Georgia has enacted legislation to save the celebrated HOPE scholarship but salvation comes at a price: Automatic full tuition payments will become the exception instead of the norm, book payments are gone, funds to help with mandatory student fees are being scaled back and students will also learn there are three strikes in baseball but just two strikes in HOPE.
Governor Nathan Deal signed “Enduring HOPE” into law this week at the Georgia Capitol. In doing so, Deal fulfilled his Inaugural Address pledge to “save HOPE for future generations.” The Georgia Lottery-funded scholarship was crashing toward a $300 million shortfall as soon as next year. Georgia had no choice but to end the full tuition promise that it made 18 years ago.
Students will be asked to do more to receive more. This fall incoming freshmen will need a 3.7 high school cumulative grade point average (4.0 maximum) to qualify for full university or technical college tuition as “Zell Miller Scholars.” HOPE was created during his first term as Governor before he served in the U.S. Senate.
Miller Scholars will also need a 1,200 minimum SAT combined reading and math score or an ACT test score of at least 26. The valedictorian and salutatorian from each eligible high school will be automatically eligible for initial full tuition payments. Miller Scholars will be required to maintain a 3.3 university or college grade point average or they will lose full tuition payments.
Incoming freshmen whose high school grade point averages are higher than 3.0 but less than 3.7 will qualify for HOPE based on Georgia Lottery available funds. The percentage will be re-established annually by the General Assembly and the amount is not guaranteed. Governor Deal estimates there will be sufficient funds to cover 90% of tuition next fall. Students must maintain a 3.0 higher education grade point average to continue the scholarship.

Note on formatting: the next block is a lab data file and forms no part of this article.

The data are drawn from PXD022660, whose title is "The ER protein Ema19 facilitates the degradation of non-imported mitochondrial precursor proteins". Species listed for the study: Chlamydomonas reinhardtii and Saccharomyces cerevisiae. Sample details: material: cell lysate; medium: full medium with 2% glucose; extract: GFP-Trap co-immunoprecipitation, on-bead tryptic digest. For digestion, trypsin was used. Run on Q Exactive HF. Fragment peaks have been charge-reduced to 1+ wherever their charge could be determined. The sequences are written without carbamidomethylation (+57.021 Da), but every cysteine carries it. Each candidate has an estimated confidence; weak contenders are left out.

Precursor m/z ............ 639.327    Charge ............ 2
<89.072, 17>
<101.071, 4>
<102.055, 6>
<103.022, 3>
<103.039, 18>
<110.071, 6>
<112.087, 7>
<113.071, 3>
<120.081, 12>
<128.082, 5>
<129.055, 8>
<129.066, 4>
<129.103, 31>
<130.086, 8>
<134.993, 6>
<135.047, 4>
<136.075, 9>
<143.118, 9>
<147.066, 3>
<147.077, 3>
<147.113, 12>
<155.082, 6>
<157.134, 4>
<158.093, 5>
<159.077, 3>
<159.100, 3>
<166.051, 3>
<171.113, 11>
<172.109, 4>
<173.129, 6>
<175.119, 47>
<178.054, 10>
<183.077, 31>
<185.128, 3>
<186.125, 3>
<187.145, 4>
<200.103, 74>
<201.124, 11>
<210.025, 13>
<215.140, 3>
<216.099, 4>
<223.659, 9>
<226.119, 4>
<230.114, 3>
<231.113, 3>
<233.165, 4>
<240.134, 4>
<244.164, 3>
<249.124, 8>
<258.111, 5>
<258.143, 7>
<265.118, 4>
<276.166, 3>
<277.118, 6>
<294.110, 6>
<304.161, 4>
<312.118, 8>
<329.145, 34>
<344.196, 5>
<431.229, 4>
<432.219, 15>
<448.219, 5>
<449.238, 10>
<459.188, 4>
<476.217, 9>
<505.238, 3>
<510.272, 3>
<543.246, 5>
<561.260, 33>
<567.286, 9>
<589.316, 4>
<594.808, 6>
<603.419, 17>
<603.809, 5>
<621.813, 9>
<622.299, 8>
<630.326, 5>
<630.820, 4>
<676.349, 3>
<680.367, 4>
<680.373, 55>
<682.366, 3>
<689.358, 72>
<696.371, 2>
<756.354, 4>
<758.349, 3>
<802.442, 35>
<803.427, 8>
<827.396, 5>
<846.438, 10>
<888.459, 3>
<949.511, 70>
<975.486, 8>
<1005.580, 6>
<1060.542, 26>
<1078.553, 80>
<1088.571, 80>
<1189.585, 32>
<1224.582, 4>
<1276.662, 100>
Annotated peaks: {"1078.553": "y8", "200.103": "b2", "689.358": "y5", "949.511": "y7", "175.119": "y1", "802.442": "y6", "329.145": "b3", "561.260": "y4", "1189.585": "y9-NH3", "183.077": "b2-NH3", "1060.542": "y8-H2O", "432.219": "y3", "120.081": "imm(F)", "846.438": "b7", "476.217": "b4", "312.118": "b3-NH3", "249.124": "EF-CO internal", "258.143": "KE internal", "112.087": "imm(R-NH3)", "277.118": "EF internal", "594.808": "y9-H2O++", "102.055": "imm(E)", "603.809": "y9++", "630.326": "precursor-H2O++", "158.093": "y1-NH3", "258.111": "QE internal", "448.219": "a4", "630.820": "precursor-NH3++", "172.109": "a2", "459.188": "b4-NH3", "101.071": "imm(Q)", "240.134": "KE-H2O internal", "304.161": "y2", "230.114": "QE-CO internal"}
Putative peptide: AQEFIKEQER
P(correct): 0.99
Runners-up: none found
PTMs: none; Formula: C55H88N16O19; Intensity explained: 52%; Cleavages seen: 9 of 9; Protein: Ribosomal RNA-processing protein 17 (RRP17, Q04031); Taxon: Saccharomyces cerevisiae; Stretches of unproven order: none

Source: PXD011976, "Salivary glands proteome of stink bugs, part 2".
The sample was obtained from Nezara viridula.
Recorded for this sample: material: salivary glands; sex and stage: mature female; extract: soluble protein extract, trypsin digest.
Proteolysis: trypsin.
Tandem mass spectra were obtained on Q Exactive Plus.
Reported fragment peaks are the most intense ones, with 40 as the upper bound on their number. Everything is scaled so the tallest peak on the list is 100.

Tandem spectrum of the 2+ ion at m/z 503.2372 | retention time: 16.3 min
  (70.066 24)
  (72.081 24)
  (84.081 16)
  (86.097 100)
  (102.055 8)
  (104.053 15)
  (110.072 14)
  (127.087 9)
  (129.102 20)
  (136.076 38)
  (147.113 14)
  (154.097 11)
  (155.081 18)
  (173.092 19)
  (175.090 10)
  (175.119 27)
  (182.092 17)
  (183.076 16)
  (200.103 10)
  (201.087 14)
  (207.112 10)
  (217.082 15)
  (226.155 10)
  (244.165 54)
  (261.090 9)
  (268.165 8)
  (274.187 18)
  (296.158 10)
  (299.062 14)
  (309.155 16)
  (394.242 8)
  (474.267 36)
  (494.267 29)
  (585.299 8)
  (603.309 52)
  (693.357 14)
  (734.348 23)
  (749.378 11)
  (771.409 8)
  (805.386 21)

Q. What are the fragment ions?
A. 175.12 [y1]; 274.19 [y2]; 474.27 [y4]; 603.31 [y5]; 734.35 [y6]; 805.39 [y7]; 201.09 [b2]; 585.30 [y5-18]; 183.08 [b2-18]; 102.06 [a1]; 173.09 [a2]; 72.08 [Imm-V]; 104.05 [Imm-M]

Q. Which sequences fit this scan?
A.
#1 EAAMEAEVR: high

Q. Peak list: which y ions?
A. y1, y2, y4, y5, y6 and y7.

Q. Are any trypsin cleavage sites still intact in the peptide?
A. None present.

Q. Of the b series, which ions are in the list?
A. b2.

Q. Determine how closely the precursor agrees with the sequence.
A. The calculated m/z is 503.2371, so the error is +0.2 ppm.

Students who lose the HOPE scholarship for academic reasons will have one chance to regain support if they improve their grade point average. There will be no third chance for students who slip below the minimum GPA twice. Two strikes and the HOPE scholarship will be gone.
Qualifying for HOPE will become more difficult in four years. Students who graduate from high school on or after May 1, 2015 will need at least two advanced placement course credits in math, science, core subjects, foreign languages, international baccalaureate courses or university system courses taken before high school graduation. Students who graduate in 2016 will need three course credits and 2017 graduates will need four credits.
HOPE debuted in 1993 and became wildly popular. It fueled explosive growth in the university and technical college systems. HOPE has funneled $5.9 billion in Georgia Lottery funds to 1.34 million students. It also supports an extensive pre-K system that served 81,000 kids last year.
HOPE became the symbol of Georgia’s commitment to excellence and it is regularly held up as the gold standard when the state discusses its emergence in a technology-savvy society.
Eventually the promise of full tuition and other benefits became more than Georgia could afford but so much depends on HOPE that the state could not afford for the program to go bust.
The Georgia Lottery provided $883 million in Fiscal 2010, but expenses are beyond that level; $1.13 billion this fiscal year and $1.2 billion estimated next year. This new legislation reduced next year’s estimated cost to $883 million, in line with Georgia Lottery funding estimates.
The Georgia Student Finance Commission says it has no current statistics to show how many students lose HOPE eligibility for academic reasons but it noted “a study performed in 2004 showed that approximately 50-60% of incoming HOPE eligible freshmen lose the scholarship in the first year.”
GSFC also said it has no current data about the number of students who begin higher education studies with HOPE and retain the scholarship through graduation.
Critics of the new plan contend reducing most tuition awards to less than 100% is a hardship that will cause some students to quit school or need to work. The Atlanta chapter of the NAACP staged an anti-HOPE bill rally at the Capitol and said it might urge a Georgia Lottery boycott.
Governor Deal’s office has emphasized that Georgia’s revised HOPE scholarship will provide benefits equal to or better than scholarship programs in nearby states Florida, South Carolina and Tennessee. Deal’s office also said New Mexico is the only state that covers full tuition, but as a reimbursement instead of the model used in Georgia, an upfront tuition credit.
(Mike Klein is Editor at the Georgia Public Policy Foundation.)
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